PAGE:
The research goal of Cornelia M. Weyand, M.D., Ph.D., is to better understand the genetic, molecular and cellular mechanisms of how the immune system causes inflammatory disease. Much of Dr. Weyand's work is focused on inflammation in the vascular system and on the autoimmune disease rheumatoid arthritis. Her research team is searching for the molecular, cellular and subcellular processes that underlie healthy immunity as well as deviation into inflammation that can injure tissues.
Dr. Weyand's studies of immune cell function and behavior are aimed at developing new treatments for inflammatory disorders.
Dr. Weyand's laboratory uses state-of-the-art approaches to investigate how immune cells turn into proinflammatory and disease-inducing effector cells. Her team's technical resources include:
- RNA sequencing on the cellular and the tissue levels
- In vitro and in vivo imaging
- Gain-of-function and loss-of-function studies using pharmacological and genetic manipulation
- Multi-omic quantification of genes, proteins, nucleic acids and metabolites in inflamed tissues
Dr. Weyand's lab is defining druggable immune abnormalities that cause detrimental inflammatory disease, with special focus on:
- Immunometabolism in rheumatoid arthritis. One team in Dr. Weyand's lab investigates how mitochondria, lysosomes and the endoplasmic reticulum regulate metabolic fluxes that feed inflammatory cells.
- Genomic instability in rheumatoid arthritis. A second team investigates the DNA repair machinery in the nucleus, in the mitochondria and at the telomere to link genomic instability to cellular misbehavior.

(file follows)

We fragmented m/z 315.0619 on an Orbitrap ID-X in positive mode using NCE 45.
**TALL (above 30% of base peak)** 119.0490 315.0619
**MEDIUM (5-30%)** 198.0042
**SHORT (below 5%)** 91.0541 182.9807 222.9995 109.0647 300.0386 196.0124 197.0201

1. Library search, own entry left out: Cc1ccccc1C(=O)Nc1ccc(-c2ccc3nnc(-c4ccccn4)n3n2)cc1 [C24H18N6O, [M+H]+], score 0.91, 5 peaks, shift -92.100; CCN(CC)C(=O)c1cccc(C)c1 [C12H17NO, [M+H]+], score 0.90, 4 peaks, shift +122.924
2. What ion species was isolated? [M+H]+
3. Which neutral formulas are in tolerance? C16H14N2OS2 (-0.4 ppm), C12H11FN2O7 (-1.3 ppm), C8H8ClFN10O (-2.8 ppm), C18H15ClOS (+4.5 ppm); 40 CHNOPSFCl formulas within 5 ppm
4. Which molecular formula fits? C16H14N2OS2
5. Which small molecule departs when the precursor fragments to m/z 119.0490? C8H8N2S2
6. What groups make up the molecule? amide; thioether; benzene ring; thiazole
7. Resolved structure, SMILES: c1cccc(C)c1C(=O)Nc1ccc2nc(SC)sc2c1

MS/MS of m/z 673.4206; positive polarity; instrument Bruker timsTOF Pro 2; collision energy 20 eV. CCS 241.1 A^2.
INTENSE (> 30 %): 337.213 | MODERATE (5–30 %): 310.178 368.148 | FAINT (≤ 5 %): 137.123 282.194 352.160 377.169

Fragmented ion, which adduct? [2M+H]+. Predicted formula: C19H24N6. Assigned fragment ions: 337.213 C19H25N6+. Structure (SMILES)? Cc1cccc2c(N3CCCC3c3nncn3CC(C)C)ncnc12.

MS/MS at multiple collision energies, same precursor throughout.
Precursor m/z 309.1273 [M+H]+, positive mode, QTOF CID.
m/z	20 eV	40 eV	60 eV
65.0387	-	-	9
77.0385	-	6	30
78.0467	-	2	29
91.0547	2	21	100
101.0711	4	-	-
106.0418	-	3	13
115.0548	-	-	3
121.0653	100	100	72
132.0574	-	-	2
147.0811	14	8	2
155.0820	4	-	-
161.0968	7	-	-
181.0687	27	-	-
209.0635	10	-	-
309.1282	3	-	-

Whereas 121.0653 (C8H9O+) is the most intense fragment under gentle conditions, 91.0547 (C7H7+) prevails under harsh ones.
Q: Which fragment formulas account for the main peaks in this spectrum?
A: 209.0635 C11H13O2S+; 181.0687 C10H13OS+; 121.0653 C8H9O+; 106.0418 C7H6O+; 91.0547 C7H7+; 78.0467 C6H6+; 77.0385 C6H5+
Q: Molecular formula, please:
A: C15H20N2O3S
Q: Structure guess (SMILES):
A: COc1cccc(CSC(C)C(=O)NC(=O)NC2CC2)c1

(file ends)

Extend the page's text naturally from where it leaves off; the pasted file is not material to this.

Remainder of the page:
- Immune checkpoints in vasculitis. A third group investigates how T cells, macrophages, dendritic cells and stromal cells lose tolerance to induce and sustain inflammation of the aorta and the large arteries.
- Malfunctioning immunity in cardiovascular disease. A fourth team investigates the molecular and cellular components of innate and adaptive immune responses in hypertension and coronary artery disease.
- Development and use of an immune avatar. Dr. Weyand's lab has developed a technique to graft human tissues — such as joint tissue and blood vessels — into a genetically modified murine model that lacks its own immune system and accepts the human tissues without rejection. The research team can use the immune avatar to rebuild a patient's immune system, monitor inflammation and test whether a particular immune intervention successfully suppresses inflammation — all outside of the patient's body. Multi-omic analysis of the human tissue explanted from the immune avatar provides a platform to define specific disease pathways and actionable targets in the patient.
Significance to patient care
Dr. Weyand's goal is to define autoimmune and autoinflammatory disease on genetic, molecular and cellular levels to develop safer therapeutic approaches for immunomodulatory treatments. Specifically, she wants to be able to reeducate and redirect patients' immune systems without rendering patients immunocompromised and susceptible to infection and cancer.
- Chair, Atherosclerosis and Vascular Inflammation Study Section, National Institutes of Health, 2021-present
- Director, Center for Translational Medicine, Stanford University School of Medicine, 2019-2021
- Professor of medicine, Stanford University School of Medicine, 2010-2021
- Honorary Carnegie Centenary Professor, The Carnegie Trust for the Universities of Scotland, University of Glasgow, 2016-2019
- Chief, Division of Immunology and Rheumatology, Stanford University School of Medicine, 2013-2019
- Notable Woman in Science and Medicine, Max Delbrück Center for Molecular Medicine in the Helmholtz Association, Berlin, 2016
- David C. Lowance, M.D., Professor of Medicine, Emory University School of Medicine, 2004-2009
- Director, Kathleen B. and Mason I. Lowance Center for Rheumatology and Human Immunology, Emory University School of Medicine, 2004-2009
- Director, Clinical Immunology and Immunotherapeutics Program, Mayo Clinic, 2001-2003
- Barbara Woodward Lips Professor of Medicine and Immunology, Mayo Clinic School of Medicine and Science, 2000-2003
- Professor of Medicine and Immunology, Mayo Clinic School of Medicine and Science, 1999-2003